Lawrence Wright’s Rollicking Satire of Texas Politics

Paul Begala in The New York Times:

“Built for giants, inhabited by pygmies.” That’s what the legendary Texas politician Bob Eckhardt used to tell awe-struck visitors about the Texas Capitol. The Goddess of Liberty, who stands atop Austin’s dome, peers down 302 feet at the mortals below, 14 feet higher than the U.S. Capitol.

As a University of Texas law student in 1985, I was one of those pygmies. I worked for a 20-something cowboy turned newbie state representative. So, when I encountered Sonny Lamb, I felt like I’d known him for years.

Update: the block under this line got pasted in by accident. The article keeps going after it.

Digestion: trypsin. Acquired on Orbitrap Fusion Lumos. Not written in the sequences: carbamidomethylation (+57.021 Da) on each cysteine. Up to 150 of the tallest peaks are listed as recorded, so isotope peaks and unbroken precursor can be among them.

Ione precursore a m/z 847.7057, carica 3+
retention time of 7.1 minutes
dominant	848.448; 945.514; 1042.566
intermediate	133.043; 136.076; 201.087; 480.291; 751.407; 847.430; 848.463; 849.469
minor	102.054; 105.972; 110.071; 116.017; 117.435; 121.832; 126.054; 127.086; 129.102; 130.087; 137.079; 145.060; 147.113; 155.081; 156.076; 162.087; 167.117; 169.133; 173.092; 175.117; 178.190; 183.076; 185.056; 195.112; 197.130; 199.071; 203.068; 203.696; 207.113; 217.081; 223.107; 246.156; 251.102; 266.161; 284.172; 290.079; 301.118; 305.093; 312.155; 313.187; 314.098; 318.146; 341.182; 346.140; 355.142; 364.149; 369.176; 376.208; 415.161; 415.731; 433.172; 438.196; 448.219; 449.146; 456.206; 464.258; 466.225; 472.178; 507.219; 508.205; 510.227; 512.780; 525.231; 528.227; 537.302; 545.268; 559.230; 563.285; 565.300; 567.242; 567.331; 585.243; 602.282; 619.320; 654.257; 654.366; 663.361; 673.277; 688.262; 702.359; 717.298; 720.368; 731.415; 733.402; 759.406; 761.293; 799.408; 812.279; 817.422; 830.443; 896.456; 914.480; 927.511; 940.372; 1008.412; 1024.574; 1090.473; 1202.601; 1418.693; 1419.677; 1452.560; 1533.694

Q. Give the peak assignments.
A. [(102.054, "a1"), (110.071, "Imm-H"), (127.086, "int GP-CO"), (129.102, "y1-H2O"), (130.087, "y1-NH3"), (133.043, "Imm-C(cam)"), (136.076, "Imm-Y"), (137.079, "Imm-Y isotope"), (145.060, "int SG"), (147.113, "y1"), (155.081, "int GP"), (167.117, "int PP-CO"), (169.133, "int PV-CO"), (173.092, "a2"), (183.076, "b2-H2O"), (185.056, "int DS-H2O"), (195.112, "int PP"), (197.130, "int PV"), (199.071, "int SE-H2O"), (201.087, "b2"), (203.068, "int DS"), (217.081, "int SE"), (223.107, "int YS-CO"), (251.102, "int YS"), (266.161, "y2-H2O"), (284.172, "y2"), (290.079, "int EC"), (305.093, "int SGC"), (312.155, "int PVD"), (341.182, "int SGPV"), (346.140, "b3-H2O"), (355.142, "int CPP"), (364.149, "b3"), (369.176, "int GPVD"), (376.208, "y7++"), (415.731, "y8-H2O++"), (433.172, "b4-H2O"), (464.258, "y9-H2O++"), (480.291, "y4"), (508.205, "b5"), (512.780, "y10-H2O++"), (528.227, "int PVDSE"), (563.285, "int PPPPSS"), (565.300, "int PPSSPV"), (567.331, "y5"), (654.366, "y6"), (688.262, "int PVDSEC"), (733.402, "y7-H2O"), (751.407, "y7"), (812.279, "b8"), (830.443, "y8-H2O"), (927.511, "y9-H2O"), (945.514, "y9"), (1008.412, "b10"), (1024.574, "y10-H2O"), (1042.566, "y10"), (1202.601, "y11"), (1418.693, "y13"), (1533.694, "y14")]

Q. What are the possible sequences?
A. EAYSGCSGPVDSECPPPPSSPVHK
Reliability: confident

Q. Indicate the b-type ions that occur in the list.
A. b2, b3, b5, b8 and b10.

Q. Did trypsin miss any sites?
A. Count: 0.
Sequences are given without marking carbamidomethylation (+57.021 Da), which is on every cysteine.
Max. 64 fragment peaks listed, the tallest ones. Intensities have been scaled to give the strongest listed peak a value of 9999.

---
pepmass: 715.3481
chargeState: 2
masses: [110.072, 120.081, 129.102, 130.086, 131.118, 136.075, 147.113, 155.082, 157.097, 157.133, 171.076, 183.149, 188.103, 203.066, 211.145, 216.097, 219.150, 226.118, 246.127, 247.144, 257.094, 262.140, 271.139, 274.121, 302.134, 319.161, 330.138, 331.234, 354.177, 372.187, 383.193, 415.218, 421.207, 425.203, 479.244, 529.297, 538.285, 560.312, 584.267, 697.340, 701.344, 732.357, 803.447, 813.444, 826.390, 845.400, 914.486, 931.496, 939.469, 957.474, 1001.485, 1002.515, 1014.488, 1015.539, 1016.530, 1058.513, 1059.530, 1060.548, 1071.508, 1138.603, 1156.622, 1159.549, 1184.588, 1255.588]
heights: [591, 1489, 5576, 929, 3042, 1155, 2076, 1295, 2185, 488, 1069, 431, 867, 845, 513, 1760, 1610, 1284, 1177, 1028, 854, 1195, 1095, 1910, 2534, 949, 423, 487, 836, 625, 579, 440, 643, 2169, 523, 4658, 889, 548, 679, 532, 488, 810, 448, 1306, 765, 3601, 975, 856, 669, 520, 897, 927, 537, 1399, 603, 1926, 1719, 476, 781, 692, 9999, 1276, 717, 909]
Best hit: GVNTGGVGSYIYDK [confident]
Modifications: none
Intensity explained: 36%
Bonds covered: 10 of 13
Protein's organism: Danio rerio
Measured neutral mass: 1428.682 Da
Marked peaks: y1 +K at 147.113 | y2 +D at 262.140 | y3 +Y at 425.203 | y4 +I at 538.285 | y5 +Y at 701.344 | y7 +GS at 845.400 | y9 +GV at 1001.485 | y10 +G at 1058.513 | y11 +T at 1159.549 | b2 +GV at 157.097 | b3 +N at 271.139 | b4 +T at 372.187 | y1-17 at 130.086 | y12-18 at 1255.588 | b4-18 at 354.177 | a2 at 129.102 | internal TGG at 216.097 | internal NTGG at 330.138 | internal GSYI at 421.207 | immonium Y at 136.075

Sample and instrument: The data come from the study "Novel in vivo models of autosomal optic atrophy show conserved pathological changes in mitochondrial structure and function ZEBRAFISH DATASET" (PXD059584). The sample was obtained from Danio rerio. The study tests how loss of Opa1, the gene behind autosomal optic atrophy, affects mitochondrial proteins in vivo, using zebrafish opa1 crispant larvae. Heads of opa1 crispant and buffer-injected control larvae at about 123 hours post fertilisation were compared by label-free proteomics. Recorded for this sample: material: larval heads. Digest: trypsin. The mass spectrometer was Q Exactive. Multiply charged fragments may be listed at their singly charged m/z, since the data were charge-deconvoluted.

Lamb is the protagonist of Lawrence Wright’s rollicking satire “Mr. Texas.” He is a soldier-rancher-failure who, by way of accidental heroism and a Machiavellian lobbyist, finds himself elected to the Texas Legislature. This is where Mr. Wright’s task becomes daunting: parodying politicians who are, in real life, parody-proof. When I worked at the Legislature, the speaker of the House was Gib Lewis, a good ol’ boy from Fort Worth who loved hunting and feared polysyllabic words. He was a veritable redneck Yogi Berra. How do you satirize a place where the speaker of the House once said, “This is unparalyzed in the state’s history,” and “I cannot tell you how grateful I am; I am filled with humidity”?

More here.